World of Warcraft

It all started with orcs and humans but, finds Edge, now everybody's invited to Blizzard's flagship universe

World Of WarCraft is big. That much could be expected from a developer whose games routinely pull in more preorders than many titles ever sell, but Blizzard's entry into the new wave of massively multiplayer titles casts a long shadow. The beta launch saw WOW fansites across the internet collapse in domino sequence under an avalanche of information-starved hits; there are 'US beta testers' with IP addresses from Argentina to the Ukraine; and at the time of writing there are accounts for sale on Ebay with bids at $350 (apparently it's a slow period).

Big in other senses, too: this is the result of four years of Blizzard's notoriously meticulous production, converging WarCraft's extensive backstory and the developer's previous experience with online multiplayer into a new look at a familiar world. That familiarity doesn't necessarily have to stem from experience with WOW's forebears - although Blizzard has helpfully provided a storyline synopsis on its website for newcomers - more if you ever had a soft spot for high fantasy.

WOW's visuals are a celebration of the genre, all exaggerated proportions and towering scale under a painted sky. It's an effective counterpoint to EQ2's rendering of a fantastic world in a realistic fashion, just as jaw-dropping in its splendour, and possibly even more virtual life-affirming in its artistry. Though players are given ample time to enjoy the dense scenery, it's not as a side-effect of the paralysing grind that has turned many away from MMOs past.

There's an immediacy of experience here that allows players to reap rewards from only an hour's play as opposed to 12-hour marathons: although given Blizzard's fiendishly precise appreciation of how to deliver addictive content, this is much like saying you can enjoy a bar of chocolate from eating only the first piece. Quests seldom conclude far from a lead into three more, a trainer offering a new skill and an unexplored vista just beyond the next ridge - all enticingly achievable if you were to put in just a little more time.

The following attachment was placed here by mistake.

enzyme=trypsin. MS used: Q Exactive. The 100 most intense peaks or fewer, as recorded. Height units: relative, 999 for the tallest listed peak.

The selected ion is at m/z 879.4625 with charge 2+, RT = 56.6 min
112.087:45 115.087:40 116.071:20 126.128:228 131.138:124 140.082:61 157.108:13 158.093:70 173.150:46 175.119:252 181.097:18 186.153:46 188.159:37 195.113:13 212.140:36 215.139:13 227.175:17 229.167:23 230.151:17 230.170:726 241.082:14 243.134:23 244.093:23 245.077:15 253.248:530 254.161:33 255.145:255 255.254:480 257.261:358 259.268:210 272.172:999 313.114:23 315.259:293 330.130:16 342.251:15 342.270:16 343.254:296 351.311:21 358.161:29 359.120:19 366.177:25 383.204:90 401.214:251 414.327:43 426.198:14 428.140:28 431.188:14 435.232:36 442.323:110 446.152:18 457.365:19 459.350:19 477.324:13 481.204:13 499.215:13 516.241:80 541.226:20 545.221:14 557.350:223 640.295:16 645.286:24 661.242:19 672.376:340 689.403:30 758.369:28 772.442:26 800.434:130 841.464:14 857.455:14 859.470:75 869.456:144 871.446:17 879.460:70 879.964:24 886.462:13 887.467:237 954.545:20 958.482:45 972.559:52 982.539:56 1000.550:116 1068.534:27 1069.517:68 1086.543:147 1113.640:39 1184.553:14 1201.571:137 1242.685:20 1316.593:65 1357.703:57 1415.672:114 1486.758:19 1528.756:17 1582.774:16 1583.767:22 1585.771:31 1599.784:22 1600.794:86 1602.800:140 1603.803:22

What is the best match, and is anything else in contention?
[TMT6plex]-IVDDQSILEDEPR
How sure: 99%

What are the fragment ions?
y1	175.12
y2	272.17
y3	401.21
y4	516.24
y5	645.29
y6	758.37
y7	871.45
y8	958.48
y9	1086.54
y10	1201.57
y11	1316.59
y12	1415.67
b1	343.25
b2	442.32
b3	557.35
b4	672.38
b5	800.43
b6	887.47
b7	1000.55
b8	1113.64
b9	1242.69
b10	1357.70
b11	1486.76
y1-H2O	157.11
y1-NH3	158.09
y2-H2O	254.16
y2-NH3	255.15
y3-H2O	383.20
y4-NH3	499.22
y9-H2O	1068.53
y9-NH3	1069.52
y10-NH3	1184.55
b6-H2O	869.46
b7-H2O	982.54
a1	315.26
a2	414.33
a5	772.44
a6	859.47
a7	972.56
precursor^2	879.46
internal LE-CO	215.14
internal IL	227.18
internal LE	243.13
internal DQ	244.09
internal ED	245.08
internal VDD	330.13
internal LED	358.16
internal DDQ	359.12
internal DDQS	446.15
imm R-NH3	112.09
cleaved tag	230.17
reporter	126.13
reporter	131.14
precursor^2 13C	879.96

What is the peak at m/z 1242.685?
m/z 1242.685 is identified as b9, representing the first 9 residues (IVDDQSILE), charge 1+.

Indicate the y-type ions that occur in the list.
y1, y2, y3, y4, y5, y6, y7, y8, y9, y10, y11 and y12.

This pace is aided considerably by WOW's energetic combat, which follows the traditional MMO structure of a rhythmic trading of blows, but is so up-tempo as to suggest an action-RPG (not least Diablo). Strategy comes from recognising the right moment to counteract an enemy skill or launch your own without risk of interruption, and class-specific mechanics lend further tactical considerations.

Warriors, for example, must build up a 'rage' level through giving and receiving damage in order to power their combat skills, whereas the Rogue attacks form cascading combos that build up to finishing moves. The basic spellcasters fall back on the familiar battle plan of keeping foes at a polite distance while pelting them with eldritch harm, but more complicated magical classes have correspondingly eccentric behaviour - such as Shamans, who create totems on the landscape to provide magical effects. Further variation in characters' combat ability is provided by the Talent system, a hierarchy of modifiers - and ultimately new abilities - that allow specialisation beyond the already dense skill trees.

Currently only the Warrior and Mage classes have their Talents in place, with the others to be phased in over the course of the beta; also to be implemented is the much-demanded ninth character class, the Hunter, which has the ability to tame wild beasts as animal companions.

Even with these omissions, the hype that WOW already feels like a finished game isn't completely unfounded - what's most obviously still in the procress of development isn't so much the world (though the beta will naturally shape it further), but the interaction of the players within it, at least on the player- vs-player servers.

PvP is a necessary demand of both the fanbase and the WarCraft universe, which sees the Horde and Alliance factions at loggerheads. The current system has seen towns effectively shut down by high-level groups destroying NPCs, important quest destinations staked out by players preying on unsuspecting pilgrims, and powerful characters being near-unassailable even when outnumbered by slighter opponents. Though the first two are at least thematically fitting, it's an area of huge contention and may be Blizzard's trickiest balancing act.

However it resolves the war, there's certainly no shortage of craft.

World of Warcraft will be released for PC at the end of the year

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